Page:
• The Reapers Are the Angels

    Zombies have infested a fallen America. A young girl named Temple is on the run. Haunted by her past and pursued by a killer, Temple is surrounded by death and danger, hoping to be set free
  • The Reappearance of Sam Webber

    There's a strong sense of place in this ultimately warm, reassuring novel set in a poor, racially tense Baltimore neighborhood. Sam Webber doesn't like his new home, a smelly apartment light years away from the middle-class area where he spent his first 11 years. Since his father's disappearance, he's felt responsible for protecting his mother, but he's so sad and scared he can't even help himself: druggies and muggers patrol the streets; bullies hound him in school. His only friend is the school's black janitor, who turns out to need Sam as much as Sam needs him. Themes of racism, urban violence, depression, and family structure threaded through the story make the book effective for discussion as well as for independent reading.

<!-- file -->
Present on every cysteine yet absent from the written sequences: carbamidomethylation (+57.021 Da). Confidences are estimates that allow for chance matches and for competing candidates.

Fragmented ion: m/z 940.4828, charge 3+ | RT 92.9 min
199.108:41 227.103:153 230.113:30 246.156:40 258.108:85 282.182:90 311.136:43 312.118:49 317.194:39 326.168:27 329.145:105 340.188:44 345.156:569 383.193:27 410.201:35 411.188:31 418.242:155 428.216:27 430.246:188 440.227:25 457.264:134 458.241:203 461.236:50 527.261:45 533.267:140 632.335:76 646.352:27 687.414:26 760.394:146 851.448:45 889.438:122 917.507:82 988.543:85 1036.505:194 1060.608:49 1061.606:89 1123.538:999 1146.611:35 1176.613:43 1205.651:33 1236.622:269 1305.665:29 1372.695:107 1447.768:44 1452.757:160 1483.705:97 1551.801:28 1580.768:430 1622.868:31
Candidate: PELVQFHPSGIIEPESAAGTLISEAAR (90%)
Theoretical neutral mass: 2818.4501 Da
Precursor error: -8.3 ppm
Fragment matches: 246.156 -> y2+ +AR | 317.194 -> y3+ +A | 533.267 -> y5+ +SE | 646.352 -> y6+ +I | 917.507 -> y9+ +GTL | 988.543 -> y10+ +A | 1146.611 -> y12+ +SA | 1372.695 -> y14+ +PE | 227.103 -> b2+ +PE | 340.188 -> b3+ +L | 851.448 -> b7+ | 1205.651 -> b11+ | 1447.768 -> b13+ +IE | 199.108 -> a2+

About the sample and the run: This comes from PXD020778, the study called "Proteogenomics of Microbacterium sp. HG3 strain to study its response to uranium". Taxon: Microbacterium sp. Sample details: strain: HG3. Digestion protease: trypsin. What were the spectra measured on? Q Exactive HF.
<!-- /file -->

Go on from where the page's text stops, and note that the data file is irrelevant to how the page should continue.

• The Regional Office is Under Attack!

    Fraught with explosive action, female assassins, teenage crushes, and even a cyborg, this fast-paced, dynamic story of revenge explores what happens to a group of woman hell-bent on defending the world from evil forces.
  • Relish: My Life in the Kitchen

    Knisley's life has revolved around food in all its manifestations. This graphic memoir is perfect for those who live to eat or those who simply eat to live.
  • River, Cross My Heart